Washington seems keen to stress its resolve and showcase its military strength. This week, the aircraft carrier USS Abraham Lincoln passed through Hormuz flanked by British and French warships - in open defiance of Tehran’s warning earlier this month that Washington should keep its carriers out of the Gulf.

The Nimitz-class aircraft carriers USS Abraham Lincoln (CVN 72) and USS John C. Stennis (CVN 74) join for a turnover of responsibility in the Arabian Sea in this U.S. Navy handout photo dated January 19, 2012. The USS Abraham Lincoln sailed through the Strait of Hormuz and into the Gulf without incident on Sunday, a day after Iran backed away from an earlier threat to take action if an American carrier returned to the strategic waterway. REUTERS/U.S. Navy/Chief Mass Communication Specialist Eric S. Powell/Handout

In reality, naval sources say the move was likely planned months or longer in advance - every time a giant U.S. carrier docks anywhere, dozens of contracts need to be in place for it to be serviced and supplied.

But this time, given the Iranian threat and the heightened tension, the warships’ entry would have been approved at the highest level and deliberately publicized to an unusual degree.

“Both sides are engaged in heavy posturing right now,” said Reva Bhalla, director of strategic intelligence for U.S.-based consultancy Stratfor. “Iran is focused right now on highlighting its deterrence tools in the Persian Gulf ... This, of course, increases the risk of miscalculation.”

Whilst some analysts believe the Islamic Republic may already worry it has overreached itself, others worry that pulling back may become increasingly difficult politically.

The conventional military mismatch between Iran and its enemies remains colossal.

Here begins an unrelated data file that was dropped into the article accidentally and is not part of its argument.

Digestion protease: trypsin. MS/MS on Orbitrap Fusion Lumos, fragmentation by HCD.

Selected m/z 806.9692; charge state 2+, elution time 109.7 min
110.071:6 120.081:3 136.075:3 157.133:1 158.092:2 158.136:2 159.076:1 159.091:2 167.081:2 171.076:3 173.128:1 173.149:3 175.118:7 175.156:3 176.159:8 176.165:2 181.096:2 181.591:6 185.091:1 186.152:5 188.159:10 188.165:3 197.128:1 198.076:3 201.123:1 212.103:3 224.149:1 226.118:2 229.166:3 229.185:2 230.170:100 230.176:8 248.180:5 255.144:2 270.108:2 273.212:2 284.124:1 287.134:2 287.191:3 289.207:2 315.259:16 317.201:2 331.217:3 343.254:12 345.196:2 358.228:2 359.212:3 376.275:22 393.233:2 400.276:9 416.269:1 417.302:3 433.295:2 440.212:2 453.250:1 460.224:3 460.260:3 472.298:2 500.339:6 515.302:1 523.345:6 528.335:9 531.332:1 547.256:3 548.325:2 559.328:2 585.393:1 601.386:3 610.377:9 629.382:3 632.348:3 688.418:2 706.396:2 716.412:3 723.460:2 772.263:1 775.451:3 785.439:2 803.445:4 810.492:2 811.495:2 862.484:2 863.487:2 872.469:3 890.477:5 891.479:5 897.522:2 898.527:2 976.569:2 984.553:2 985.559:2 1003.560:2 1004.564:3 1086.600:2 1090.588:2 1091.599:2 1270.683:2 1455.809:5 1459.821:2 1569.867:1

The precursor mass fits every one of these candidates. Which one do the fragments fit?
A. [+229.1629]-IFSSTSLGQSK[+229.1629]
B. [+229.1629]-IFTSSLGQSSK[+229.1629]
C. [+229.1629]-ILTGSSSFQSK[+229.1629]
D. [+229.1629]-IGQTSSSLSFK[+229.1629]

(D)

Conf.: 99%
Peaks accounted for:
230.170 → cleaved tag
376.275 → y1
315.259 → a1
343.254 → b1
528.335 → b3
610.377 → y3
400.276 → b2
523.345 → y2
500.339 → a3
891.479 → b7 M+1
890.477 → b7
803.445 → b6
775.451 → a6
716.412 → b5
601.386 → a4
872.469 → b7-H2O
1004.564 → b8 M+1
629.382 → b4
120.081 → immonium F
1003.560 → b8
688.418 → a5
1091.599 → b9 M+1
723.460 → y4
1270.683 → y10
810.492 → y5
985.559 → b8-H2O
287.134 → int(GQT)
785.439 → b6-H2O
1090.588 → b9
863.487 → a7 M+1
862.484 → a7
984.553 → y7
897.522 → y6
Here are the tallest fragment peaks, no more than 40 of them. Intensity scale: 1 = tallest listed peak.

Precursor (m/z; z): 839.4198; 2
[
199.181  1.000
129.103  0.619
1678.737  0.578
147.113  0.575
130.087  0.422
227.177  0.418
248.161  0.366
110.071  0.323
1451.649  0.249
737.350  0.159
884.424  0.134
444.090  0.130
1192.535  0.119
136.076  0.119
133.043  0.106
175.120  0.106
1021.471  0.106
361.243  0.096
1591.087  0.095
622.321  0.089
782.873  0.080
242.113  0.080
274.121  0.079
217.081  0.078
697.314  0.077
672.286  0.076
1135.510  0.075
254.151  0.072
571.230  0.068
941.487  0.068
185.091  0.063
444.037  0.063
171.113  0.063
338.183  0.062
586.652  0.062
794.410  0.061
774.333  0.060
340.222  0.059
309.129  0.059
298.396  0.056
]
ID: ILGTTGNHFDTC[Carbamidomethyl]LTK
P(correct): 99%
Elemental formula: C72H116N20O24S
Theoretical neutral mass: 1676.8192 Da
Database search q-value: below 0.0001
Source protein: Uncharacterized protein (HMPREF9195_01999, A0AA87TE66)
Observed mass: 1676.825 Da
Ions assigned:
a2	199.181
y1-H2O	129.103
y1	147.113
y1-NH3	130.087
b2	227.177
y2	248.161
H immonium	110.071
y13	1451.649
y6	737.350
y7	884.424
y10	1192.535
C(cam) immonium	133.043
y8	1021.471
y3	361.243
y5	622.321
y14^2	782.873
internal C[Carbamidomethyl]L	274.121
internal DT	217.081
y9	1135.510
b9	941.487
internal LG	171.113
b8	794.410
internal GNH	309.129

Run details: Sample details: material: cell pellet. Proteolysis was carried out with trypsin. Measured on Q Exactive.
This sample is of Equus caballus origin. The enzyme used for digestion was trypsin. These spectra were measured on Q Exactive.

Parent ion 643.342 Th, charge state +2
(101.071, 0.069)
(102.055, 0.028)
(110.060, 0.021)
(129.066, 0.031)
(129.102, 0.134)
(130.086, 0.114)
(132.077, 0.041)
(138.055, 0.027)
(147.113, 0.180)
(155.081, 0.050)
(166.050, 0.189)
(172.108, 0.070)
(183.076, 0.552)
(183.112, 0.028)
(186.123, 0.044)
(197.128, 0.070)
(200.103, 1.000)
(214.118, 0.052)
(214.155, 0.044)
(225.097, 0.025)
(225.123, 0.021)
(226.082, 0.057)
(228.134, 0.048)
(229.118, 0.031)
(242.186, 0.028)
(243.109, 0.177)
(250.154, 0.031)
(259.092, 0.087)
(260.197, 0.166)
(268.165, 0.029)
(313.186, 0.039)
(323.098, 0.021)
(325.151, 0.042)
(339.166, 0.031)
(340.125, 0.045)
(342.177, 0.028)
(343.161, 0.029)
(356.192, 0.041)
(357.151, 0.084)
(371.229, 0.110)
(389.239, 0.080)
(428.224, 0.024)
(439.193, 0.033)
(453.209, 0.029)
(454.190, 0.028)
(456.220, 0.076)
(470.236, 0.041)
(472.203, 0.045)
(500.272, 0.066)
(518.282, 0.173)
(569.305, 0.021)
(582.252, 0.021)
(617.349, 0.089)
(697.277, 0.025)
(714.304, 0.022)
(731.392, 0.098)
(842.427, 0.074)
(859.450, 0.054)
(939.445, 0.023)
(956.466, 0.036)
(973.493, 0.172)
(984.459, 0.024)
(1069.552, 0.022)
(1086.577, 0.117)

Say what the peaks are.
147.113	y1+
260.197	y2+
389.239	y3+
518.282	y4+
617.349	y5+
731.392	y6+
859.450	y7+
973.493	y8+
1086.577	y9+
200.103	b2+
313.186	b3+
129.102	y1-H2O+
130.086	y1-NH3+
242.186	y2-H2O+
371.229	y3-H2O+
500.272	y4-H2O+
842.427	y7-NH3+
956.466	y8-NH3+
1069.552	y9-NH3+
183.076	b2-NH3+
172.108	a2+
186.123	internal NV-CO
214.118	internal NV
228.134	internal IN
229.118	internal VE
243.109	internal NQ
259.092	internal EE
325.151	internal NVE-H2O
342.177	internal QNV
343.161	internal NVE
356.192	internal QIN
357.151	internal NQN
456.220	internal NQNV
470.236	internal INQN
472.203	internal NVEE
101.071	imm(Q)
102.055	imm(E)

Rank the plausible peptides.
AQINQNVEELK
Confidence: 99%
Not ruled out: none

As well as the Abraham Lincoln, the United States routinely retains a second carrier in the Indian Ocean - currently the USS Carl Vinson - within easy striking distance.

Between them, the two battle groups have the capacity to carry well over 120 aircraft, while escort ships will be carrying dozens if not hundreds of Tomahawk cruise missiles. Then there are U.S. combat aircraft based in the Gulf and Afghanistan, together with other well-equipped local air forces, particularly that of Saudi Arabia, not to mention Israel.

Long-range stealth and other bombers based either in the continental United States or the British Indian Ocean territory of Diego Garcia could also hit Iranian targets with virtual impunity.

“Closing Hormuz is a myth. Iran tried to do that for eight years during the (1980s) Iran-Iraq war, and it wasn’t successful even for one hour,” said Mustafa Alani, head of Security and Terrorism Studies at the Gulf Research Center.

“They put mines, hit ships, but traffic through the strait continued. They were hit very hard and learned their lesson when they hit an American ship. The U.S. president ordered the U.S. navy to attack, and two-thirds of the Iranian navy was destroyed in one day. We saw that and we know their limitations,” he said.

“This is why there are clear statements coming from Saudi Arabia and the UAE (United Arab Emirates) saying, indirectly, that they will replace Iran’s oil.”


Iran’s functional air force is limited to perhaps as few as a few dozen strike aircraft, either Russian or aging U.S. models acquired before the 1979 Iranian revolution and for which Tehran has long struggled to find spare parts.